The difference with my post about a prediction for WoW BG PvP, and his comments on the video, is that he comments on something that is not being shown. He talks about how the video shows unrealistic PvP, when the video itself states its not a true PvP video. I simply made a prediction on what we will see in WSG once DR are removed. The 50 kill cap does little to actually change that prediction, since part of it was that people will afk out once they see it is a GY camp.
It’s not on the same scale as the Fox issue, but it is similar, and will no doubt continue far past the release of WAR, which was the main point of my post. Wired reaches a far more casual audience than this blog, or any other ever will. So giving incorrect information to someone who only picks up bits and pieces might go a long way to influence opinion or spread false information.
I think the issue is more that you tend to always draw a clear line between “wrong” and “right” and label other peoples opinions as such. You’re soapboxing a lot on here and it’s in sharp contrast to why I became interested in your ‘blog’ in the first place.
I’d imagine you’d generate a much more positive response from your readers, however many that many be, if you took a less bias approach or at least gave more benefit to the doubt. At the rate you’re going… it’s not hard for me to picture you getting upset if someone somewhere out there openly disagreed with you and broke down your posts sentence by sentence.
At the end of the day – all of this is just opinion and we’re all entitled to it.
The point I was trying to make is that you’re not better off than him – you don’t know any better than him. You’re not part of the WAR experience at the moment and most of your posts seem to be pushing for this ethereal reality about a game you’ve yet to even touch. He’s just doing the same thing. That’s my point – you’re both doing the same thing except you have a different opinion than him.
It’s not that big a deal and the world won’t collapse if someone out there, no matter what their affiliation, doesn’t quite “get it” yet. The game will speak for itself.
Based on my own experience.
I am surprised what a mini-storm this post on Wired has caused. A journalist expressed an opinion that, for somebody at a non-gaming publication, seemed pretty non-controversial. My only thought on seeing the headline for his piece was something of a “Well, duh!”
On what Mythic actually said during the video… I don’t accept the idea that that somehow inoculates them from criticism. If they put out another video that featured a huge, steaming pile of horse crap on screen, but Paul said, “Hey, sorry this video is nothing but a huge, steaming pile of horse crap, but WAR will be a great game and nothing like this!” I don’t think anybody would be defending him saying, “Well, he said it was horse crap! What did you expect?”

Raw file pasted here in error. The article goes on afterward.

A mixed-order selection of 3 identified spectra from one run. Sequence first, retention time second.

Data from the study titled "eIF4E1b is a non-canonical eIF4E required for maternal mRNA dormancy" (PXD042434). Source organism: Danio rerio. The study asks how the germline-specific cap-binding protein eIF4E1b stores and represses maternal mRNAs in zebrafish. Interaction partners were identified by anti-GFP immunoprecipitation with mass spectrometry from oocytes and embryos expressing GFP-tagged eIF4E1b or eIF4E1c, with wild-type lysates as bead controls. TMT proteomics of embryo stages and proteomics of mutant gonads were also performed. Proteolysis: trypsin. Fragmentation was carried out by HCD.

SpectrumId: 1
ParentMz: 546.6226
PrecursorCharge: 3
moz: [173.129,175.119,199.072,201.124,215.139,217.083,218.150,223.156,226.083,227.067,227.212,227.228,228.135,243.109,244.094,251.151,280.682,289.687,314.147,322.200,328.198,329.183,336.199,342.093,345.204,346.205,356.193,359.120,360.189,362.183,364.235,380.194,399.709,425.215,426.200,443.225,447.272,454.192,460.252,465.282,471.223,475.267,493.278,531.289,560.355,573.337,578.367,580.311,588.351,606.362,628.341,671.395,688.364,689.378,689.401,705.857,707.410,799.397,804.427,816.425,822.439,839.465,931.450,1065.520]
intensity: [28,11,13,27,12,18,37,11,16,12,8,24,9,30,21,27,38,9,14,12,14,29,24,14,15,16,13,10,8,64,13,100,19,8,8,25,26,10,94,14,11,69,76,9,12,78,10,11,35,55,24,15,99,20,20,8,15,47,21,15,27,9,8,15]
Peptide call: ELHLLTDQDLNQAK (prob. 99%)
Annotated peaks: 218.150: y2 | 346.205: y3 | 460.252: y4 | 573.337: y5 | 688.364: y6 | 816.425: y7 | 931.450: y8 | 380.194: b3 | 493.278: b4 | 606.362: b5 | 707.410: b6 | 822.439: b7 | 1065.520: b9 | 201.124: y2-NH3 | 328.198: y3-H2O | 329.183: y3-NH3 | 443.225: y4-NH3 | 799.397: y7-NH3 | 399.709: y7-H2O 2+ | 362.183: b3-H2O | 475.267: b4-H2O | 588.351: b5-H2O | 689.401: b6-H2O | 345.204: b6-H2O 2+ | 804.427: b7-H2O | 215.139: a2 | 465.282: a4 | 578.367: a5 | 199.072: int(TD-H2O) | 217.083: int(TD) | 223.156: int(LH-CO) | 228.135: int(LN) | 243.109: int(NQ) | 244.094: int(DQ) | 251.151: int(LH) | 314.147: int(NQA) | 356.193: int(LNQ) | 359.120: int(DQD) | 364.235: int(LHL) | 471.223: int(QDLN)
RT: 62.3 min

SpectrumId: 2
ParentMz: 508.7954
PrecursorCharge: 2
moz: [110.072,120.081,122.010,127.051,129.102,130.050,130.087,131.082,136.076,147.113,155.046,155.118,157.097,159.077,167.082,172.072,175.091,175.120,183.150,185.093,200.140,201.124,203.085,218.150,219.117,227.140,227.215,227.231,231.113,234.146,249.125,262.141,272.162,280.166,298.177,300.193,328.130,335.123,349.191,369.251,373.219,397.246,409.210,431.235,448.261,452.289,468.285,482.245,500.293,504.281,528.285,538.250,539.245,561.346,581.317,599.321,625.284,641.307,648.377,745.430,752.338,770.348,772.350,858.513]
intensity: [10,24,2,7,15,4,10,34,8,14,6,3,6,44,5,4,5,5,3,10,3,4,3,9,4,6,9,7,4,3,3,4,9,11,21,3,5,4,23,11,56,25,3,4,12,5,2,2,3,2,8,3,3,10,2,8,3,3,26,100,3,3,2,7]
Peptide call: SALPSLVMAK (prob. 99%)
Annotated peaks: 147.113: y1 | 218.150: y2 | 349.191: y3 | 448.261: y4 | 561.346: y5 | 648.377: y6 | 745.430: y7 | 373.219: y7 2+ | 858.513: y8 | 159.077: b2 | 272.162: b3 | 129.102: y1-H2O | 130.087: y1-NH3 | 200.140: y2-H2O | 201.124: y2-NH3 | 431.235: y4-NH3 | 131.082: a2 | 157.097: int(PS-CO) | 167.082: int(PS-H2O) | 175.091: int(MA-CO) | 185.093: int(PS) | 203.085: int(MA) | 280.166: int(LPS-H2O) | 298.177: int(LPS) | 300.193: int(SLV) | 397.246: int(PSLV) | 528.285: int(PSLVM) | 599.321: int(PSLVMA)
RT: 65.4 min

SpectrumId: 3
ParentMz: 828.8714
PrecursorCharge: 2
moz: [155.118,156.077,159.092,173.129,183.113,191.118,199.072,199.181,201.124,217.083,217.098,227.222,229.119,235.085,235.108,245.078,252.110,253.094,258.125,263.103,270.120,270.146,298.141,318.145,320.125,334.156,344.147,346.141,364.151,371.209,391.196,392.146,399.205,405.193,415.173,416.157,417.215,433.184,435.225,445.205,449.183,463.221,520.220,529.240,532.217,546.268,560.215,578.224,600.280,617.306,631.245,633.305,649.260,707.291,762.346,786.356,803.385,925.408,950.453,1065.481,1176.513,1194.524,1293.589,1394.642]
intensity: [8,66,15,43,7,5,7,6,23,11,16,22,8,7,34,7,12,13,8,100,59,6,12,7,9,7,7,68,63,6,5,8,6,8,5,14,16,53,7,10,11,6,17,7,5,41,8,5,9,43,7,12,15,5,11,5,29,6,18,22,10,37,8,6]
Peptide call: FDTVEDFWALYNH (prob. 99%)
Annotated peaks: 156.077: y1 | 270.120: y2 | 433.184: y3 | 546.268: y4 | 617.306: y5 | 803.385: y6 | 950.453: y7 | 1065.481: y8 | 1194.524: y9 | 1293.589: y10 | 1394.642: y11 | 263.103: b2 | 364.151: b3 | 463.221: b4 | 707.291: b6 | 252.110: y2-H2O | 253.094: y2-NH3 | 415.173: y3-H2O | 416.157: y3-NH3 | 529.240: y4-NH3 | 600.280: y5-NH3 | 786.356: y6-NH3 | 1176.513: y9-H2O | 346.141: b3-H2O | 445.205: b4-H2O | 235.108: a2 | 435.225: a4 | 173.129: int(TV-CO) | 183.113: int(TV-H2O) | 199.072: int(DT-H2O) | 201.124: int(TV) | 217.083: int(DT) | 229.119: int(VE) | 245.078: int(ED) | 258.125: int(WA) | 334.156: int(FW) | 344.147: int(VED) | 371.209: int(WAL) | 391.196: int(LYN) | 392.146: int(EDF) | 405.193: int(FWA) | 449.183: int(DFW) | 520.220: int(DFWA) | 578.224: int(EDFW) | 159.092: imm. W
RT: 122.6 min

As for somebody doing deep research for a short piece like that… his editor would fire him for wasting time. This is why I get wrapped around the axle when people say that bloggers as a whole do not have the same standards of quality that the “legitimate” press does. The press has proven to me, time and time again, that such standards are an ideal, but their deadlines come first.
No one cares. Is that better?
I mean… it’s a post on some blog… on the internet. Why not just wait to try it for yourself and form your own (rational) opinions? Seriously – opinion pieces on a blog are hardly going to gain any respect. Move on… nothing to see here. I think this site has about… one or two more posts left in it before I throw in the towel.
Well that’s what blogs are, places to voice an opinion. This is my blog, hence my opinion. Whether you agree, disagree, or don’t care is up to you.
It’s a bit different than a Wired piece, which reachs who knows how many people. Either way, old news now, and my prediction still stands that we will continue to see this type of reporting about WAR, which is unfortunate.
We cant judge any game before it’release. If you remember WoW pre release was described by Blizzard as a very different game then it is now.
What we recieve now from Mythic is what we want to hear. I’m sure there are much more things that we don’t know yet and they can turn the game up-side down.
We don’t know for sure how similar or how different will be WAR from WoW. We all have to remember that what we hear and see now is similar of what we see and hear from Teleshoping commercials.
WAR certanly sounds as The Game but it can be just another teleshoping commercial…
I also tend to skip what Paul Barnett says and didn’t knew that this video is shown as “scripted video” and was thinking that this is actual PvP footage…
I signed up for a WordPress account. Since I still can’t post on ANY wordpress blogs, this is a test post. sorry for the intrusion. Hope this works now.